Home ROBERT LANCASTER, trustee, [Note 1] vs. GENERAL ACCIDENT INSURANCE COMPANY OF AMERICA.

32 Mass. App. Ct. 925

February 28, 1992.

Further appellate review granted, 412 Mass. 1104 (1992).

Insurance, Disclaimer of liability. Waiver. Practice, Civil, Parties.

Michael J. Manfreda for the plaintiff.

John A. Leslie, for the defendant.

The appellant, trustee of Diamond Realty Trust (Diamond), appeals from an allowance of a motion for summary judgment filed by the defendant, General Accident Insurance Company of America (General). We hold that summary judgment should not have been granted because there is at least one genuine issue of material fact in dispute.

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The undisputed facts before the motion judge were as follows: Diamond owned realty which it insured for $90,000 with General. The property was completely destroyed by fire on August 15, 1985. In a letter of May 6, 1986, to Diamond, General denied any coverage on the claim and referred to five specific sections of the insurance agreement, claiming that the failure to comply with each specific provision was a breach of a condition imposed by the policy. The letter, however, made no mention of a requirement of referral to referees.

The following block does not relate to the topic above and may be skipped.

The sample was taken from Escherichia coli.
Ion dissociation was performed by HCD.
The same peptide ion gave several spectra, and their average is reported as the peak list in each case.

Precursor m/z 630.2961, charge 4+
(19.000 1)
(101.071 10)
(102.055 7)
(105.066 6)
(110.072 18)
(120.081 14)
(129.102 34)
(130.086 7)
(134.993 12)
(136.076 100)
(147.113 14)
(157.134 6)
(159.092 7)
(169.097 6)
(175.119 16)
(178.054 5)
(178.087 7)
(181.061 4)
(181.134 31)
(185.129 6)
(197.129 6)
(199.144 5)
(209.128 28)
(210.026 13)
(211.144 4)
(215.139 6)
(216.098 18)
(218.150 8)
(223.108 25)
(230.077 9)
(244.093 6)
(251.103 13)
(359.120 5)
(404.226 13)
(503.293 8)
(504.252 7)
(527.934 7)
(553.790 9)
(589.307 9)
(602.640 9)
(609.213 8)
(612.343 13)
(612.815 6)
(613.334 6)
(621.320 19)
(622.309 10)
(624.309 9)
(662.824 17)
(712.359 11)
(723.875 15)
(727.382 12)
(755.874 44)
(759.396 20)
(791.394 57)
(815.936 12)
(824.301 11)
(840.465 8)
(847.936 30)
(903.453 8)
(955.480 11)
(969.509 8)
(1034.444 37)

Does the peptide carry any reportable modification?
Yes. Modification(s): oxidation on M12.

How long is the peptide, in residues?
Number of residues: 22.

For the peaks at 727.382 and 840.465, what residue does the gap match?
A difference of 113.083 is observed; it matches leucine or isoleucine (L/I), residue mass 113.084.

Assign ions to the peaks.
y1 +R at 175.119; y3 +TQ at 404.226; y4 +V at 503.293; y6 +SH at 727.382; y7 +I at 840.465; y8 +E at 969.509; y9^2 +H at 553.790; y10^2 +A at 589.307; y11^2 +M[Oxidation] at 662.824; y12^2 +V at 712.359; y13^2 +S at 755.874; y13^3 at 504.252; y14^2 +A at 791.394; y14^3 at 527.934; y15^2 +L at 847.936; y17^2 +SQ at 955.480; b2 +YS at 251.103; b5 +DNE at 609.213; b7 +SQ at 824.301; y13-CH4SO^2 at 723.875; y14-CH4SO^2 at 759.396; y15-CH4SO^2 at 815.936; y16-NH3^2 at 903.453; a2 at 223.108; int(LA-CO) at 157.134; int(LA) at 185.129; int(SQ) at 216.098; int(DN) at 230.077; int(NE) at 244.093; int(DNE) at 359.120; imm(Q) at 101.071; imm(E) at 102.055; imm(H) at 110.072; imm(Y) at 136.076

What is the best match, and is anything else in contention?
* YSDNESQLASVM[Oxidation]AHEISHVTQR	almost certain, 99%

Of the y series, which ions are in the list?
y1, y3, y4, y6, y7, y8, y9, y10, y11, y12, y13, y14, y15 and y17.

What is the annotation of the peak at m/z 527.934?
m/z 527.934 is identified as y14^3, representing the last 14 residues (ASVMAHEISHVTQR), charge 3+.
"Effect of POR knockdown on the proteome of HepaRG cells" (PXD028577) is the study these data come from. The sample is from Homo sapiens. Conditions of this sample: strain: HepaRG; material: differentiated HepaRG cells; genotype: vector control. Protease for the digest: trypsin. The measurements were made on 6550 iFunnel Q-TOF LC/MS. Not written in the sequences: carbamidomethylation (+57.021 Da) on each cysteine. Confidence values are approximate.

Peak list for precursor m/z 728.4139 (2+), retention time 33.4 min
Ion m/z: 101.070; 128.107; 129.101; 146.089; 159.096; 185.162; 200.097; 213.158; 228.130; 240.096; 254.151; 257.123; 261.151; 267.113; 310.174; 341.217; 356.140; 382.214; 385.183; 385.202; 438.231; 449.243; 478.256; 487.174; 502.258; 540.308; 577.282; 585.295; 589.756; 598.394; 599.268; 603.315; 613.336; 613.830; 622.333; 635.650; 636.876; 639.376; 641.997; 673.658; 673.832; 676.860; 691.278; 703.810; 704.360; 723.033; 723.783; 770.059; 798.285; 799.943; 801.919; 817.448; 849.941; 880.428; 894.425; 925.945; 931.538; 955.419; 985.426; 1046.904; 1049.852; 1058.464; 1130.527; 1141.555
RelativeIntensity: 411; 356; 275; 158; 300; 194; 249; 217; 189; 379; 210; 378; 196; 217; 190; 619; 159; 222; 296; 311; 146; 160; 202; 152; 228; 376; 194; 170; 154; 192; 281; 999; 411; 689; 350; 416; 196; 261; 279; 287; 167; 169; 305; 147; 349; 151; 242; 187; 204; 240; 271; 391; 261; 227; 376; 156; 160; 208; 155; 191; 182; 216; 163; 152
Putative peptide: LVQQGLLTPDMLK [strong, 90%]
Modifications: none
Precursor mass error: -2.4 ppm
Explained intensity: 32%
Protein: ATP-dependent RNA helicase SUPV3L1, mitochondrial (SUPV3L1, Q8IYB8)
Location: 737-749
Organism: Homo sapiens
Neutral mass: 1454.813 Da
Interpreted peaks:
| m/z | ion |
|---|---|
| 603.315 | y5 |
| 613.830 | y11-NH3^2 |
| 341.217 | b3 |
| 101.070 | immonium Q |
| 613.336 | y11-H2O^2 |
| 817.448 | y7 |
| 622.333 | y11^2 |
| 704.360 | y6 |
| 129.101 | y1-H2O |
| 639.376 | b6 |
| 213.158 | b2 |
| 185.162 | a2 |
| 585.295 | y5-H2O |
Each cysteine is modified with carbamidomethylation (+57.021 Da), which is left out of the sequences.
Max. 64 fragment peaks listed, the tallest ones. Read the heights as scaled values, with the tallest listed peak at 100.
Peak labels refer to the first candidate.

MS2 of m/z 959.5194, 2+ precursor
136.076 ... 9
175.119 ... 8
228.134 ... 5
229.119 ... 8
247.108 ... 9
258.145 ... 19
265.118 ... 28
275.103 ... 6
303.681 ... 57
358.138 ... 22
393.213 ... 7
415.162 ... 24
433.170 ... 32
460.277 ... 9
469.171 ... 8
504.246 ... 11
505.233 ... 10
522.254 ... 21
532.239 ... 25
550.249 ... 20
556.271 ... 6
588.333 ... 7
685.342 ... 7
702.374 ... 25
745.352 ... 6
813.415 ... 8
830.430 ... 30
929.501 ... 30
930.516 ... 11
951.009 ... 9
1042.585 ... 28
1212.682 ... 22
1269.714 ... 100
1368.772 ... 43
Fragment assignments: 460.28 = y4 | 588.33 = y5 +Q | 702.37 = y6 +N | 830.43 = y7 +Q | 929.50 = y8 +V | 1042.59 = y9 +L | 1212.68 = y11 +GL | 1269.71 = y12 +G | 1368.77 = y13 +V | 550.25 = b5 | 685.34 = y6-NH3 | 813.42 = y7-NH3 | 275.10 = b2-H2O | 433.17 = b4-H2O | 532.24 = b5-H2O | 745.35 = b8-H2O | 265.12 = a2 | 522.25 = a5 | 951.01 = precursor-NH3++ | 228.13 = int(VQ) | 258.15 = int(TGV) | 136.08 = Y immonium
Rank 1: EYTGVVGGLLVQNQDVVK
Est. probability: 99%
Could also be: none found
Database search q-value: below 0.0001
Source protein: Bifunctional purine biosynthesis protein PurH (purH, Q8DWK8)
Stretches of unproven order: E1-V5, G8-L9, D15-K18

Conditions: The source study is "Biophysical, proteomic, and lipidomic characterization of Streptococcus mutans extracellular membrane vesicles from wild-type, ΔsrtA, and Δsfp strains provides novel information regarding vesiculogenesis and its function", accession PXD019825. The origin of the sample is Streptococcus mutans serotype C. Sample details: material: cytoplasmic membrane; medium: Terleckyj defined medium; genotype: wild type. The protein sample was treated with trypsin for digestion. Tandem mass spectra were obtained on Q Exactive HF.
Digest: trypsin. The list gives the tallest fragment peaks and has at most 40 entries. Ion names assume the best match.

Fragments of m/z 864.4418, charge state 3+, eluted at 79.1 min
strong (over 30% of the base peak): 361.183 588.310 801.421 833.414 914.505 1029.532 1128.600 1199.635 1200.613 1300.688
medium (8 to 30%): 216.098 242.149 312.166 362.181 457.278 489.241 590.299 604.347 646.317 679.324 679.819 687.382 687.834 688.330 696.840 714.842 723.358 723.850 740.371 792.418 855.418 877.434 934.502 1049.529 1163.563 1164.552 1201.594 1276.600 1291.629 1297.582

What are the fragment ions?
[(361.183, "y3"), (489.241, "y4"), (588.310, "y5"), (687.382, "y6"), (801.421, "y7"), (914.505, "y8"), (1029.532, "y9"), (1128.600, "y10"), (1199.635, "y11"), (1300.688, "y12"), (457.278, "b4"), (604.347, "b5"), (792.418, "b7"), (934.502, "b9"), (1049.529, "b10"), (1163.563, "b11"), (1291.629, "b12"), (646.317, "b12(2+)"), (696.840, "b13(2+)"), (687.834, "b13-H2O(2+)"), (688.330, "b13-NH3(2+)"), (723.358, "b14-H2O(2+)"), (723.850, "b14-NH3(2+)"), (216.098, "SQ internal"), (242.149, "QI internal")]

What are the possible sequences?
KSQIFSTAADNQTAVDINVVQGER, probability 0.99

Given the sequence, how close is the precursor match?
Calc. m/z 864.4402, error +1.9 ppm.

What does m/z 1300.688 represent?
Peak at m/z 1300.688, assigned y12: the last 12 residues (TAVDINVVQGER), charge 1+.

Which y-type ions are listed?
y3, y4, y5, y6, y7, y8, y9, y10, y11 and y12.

Diamond brought suit, seeking to establish liability for coverage. General moved for summary judgment, claiming that (1) Diamond was required by the insurance contract and G. L. c. 175, Section 99, to request a reference to referees to determine the amount of loss as a condition precedent to litigation, which it had not done [Note 2]; and (2) Robert Lancaster, the named trustee and plaintiff, was not the true party in interest.

General argues that Diamond's failure to request reference prior to litigation automatically bars Diamond from bringing suit, since it did not fulfil the provisions of G. L. c. 175, Section 99. [Note 3] Diamond, however, urges that a material issue of fact exists as to whether General waived the reference requirement, as Section 99 permits (note 2, supra), because with its letter it contested all liability on the policy and did not offer any amount of recovery to Diamond.